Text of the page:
Tuesday, October 25, 2005

What Makes Collaboration Work?

CIO Magazine writes about collaboration between companies and profiles the partnership between Apple, Cingular and Motorola regarding the ill-fated Rokr music phone. Roger Entner at Ovum has followed this collaborative effort with great interest and thought the Rokr "has been the red-haired stepchild for Apple, and the situation has been a “nightmare” for Motorola and Cingular." Entner said, “Clearly the Nano overshadowed the Rokr. If you look a the Apple website, it’s Nano, Nano, Nano. In the bottom corner is the Rokr.”

On why the companies partnered in the first place, Entner opined, "There’s been a resurgence of the brand in a miraculous way. [Motorola] wants to wow people with its devices." So while Moto thought it might be building something cool, Entner remarked "[Apple] didn’t want to make it too successful. Look at the device: This is literally last year’s phone...with some new software on it."

The article thinks the Rokr is "actually the result of thorny business issues and defenses against tons of potential lost revenue, and not related to any technological shortcoming. In the end, the trio of companies was so against cannibalizing one another’s revenue flows that they were thwarted in creating something that was innovative enough to be worth the trouble."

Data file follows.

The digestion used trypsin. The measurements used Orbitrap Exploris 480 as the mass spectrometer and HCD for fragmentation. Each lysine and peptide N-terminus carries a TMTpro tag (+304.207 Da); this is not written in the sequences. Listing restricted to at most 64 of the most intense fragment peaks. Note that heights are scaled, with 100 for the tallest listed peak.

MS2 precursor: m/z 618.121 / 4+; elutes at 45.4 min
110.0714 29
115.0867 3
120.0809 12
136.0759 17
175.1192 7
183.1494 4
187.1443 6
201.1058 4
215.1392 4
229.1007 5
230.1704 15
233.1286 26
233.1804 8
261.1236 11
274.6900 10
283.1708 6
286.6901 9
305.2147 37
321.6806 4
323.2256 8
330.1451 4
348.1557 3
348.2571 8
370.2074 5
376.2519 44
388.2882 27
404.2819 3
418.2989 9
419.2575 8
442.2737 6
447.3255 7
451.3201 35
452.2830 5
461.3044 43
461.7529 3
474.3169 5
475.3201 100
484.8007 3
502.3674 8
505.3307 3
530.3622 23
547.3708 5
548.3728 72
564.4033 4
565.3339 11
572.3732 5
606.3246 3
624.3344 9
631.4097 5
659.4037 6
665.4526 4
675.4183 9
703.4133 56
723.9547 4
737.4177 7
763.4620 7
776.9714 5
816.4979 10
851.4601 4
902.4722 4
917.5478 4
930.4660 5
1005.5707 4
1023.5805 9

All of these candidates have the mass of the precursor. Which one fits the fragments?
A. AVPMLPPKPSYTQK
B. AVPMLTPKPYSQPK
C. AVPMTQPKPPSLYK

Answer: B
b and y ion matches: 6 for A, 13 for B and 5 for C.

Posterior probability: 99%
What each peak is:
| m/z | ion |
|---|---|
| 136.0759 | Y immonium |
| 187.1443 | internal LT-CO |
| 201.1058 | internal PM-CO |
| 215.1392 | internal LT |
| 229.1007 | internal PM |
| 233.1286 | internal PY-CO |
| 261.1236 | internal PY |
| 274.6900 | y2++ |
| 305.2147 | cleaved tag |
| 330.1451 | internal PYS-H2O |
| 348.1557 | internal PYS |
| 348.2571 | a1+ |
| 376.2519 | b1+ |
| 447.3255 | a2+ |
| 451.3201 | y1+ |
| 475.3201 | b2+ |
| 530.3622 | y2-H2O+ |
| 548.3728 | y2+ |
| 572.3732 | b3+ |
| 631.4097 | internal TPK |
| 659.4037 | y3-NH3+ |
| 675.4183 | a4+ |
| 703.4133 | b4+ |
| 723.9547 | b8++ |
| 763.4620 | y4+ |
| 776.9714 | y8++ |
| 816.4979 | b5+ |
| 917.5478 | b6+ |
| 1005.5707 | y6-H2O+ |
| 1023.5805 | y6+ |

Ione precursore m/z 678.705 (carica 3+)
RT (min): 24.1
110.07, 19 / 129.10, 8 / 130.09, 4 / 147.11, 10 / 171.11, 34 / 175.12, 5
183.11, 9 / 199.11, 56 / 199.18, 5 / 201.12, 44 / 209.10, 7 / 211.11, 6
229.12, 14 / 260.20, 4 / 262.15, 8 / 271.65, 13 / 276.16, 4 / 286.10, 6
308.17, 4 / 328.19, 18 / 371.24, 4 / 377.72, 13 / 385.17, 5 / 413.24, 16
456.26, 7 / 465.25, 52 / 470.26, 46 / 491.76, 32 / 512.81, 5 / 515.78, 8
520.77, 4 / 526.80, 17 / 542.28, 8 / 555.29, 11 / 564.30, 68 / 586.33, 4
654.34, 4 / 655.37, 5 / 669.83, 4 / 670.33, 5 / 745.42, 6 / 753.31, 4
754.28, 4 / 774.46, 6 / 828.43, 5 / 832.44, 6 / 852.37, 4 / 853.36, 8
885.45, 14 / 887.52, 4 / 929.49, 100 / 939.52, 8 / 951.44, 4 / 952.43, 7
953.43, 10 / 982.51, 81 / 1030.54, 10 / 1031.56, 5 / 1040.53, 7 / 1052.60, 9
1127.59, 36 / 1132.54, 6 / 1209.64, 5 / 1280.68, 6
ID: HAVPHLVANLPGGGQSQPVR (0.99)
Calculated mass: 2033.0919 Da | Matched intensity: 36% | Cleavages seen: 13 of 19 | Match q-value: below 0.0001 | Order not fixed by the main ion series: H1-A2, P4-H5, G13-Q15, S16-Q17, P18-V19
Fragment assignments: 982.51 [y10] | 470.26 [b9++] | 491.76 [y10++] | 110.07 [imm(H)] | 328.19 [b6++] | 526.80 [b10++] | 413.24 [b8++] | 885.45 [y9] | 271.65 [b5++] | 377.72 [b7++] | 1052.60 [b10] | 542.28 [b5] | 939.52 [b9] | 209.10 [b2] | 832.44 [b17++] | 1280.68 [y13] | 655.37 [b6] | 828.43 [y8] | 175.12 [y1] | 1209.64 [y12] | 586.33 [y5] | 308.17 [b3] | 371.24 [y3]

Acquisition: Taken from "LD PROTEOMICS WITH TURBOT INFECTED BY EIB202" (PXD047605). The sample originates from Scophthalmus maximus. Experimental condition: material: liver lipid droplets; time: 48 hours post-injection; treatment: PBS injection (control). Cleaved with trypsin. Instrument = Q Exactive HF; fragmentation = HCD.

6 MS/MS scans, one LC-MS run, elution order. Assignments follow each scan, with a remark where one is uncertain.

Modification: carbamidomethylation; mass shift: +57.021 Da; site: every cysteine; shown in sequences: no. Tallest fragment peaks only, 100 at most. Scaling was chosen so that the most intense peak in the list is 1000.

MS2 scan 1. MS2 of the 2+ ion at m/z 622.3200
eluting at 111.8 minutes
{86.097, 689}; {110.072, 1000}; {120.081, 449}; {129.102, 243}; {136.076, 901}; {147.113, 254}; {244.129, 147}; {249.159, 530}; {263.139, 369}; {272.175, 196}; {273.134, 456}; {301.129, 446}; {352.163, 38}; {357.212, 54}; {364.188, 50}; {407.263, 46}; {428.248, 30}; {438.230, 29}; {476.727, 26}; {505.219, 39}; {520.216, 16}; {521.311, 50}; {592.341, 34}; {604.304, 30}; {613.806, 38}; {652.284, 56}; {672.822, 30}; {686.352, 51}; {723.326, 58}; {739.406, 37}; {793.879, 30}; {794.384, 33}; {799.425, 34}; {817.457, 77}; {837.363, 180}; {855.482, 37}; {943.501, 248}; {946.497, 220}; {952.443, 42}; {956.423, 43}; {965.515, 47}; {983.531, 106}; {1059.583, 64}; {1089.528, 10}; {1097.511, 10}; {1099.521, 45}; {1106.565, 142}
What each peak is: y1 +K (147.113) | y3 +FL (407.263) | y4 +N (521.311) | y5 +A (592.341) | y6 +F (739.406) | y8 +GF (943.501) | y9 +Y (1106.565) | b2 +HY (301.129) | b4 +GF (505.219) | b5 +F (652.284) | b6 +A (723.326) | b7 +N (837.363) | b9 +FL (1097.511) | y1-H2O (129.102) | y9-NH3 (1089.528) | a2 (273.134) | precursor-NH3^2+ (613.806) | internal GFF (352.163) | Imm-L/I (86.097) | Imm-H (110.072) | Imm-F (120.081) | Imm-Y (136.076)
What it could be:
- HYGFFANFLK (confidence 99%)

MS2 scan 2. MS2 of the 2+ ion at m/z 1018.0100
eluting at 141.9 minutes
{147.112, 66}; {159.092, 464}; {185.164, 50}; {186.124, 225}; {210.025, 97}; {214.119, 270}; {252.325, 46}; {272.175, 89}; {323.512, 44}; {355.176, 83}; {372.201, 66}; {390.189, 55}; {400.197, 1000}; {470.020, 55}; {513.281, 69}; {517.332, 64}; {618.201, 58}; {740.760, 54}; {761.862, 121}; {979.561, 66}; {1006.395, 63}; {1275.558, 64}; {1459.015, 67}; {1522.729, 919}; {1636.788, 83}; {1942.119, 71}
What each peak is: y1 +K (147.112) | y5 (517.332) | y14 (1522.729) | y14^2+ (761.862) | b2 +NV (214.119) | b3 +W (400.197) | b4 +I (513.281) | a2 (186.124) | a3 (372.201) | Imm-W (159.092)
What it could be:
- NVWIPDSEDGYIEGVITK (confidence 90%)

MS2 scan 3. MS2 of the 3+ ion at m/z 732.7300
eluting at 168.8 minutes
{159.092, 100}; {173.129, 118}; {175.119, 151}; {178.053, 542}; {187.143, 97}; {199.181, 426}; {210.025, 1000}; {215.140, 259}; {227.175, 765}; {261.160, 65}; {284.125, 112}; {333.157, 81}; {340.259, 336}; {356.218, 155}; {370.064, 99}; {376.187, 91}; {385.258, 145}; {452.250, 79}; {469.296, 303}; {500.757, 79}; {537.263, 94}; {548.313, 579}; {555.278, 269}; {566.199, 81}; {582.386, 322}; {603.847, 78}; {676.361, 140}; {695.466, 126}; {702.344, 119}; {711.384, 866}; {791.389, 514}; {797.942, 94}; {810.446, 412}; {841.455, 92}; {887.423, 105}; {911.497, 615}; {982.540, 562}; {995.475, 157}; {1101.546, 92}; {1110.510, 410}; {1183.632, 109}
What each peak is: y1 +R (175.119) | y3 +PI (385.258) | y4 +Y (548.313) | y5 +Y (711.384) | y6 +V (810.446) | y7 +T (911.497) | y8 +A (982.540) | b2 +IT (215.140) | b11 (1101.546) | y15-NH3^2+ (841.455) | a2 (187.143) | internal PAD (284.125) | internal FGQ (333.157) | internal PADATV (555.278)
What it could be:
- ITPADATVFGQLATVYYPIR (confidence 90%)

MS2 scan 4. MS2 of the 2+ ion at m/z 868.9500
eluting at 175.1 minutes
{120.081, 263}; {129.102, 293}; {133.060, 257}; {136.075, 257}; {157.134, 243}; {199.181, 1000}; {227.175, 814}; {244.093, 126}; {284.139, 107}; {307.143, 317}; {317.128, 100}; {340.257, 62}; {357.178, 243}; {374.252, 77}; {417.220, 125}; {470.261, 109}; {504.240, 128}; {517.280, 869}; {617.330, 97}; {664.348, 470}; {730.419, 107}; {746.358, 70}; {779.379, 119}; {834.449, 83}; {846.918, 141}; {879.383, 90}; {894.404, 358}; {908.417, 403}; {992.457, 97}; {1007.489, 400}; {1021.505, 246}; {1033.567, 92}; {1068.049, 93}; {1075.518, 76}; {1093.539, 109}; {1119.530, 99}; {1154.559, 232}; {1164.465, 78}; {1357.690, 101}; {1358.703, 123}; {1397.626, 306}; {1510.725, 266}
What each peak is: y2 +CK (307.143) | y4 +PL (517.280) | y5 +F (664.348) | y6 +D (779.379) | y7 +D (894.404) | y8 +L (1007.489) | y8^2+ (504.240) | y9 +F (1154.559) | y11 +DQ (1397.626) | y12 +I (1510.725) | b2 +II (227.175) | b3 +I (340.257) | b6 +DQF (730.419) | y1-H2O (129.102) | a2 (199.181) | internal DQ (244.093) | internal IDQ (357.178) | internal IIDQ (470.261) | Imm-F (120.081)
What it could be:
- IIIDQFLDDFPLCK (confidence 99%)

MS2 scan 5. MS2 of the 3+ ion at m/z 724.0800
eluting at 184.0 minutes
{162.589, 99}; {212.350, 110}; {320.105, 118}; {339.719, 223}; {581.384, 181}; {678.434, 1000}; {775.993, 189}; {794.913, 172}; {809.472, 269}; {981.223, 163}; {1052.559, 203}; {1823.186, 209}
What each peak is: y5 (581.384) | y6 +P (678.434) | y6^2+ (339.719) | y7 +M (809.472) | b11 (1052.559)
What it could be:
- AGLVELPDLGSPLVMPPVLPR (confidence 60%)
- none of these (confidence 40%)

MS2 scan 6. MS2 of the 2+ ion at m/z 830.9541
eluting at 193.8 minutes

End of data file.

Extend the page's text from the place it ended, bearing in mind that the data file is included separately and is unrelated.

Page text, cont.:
Entner added, "There’s a difference between partners and collaborators. In this game, Cingular and Motorola were more collaborators than partners. Usually between carriers and handset manufacturers there’s more of a partnership." Entner also noted that “The carrier owns the relationship in this country,” which probably wasn't to Apple's liking.

However, with all the bad blood, supposedly there will still be a version 2.0 of the Rokr. Entner said, "If the [next version] looks and feels like a Razr, then you have an iconic device...that would kick it out of the stratosphere."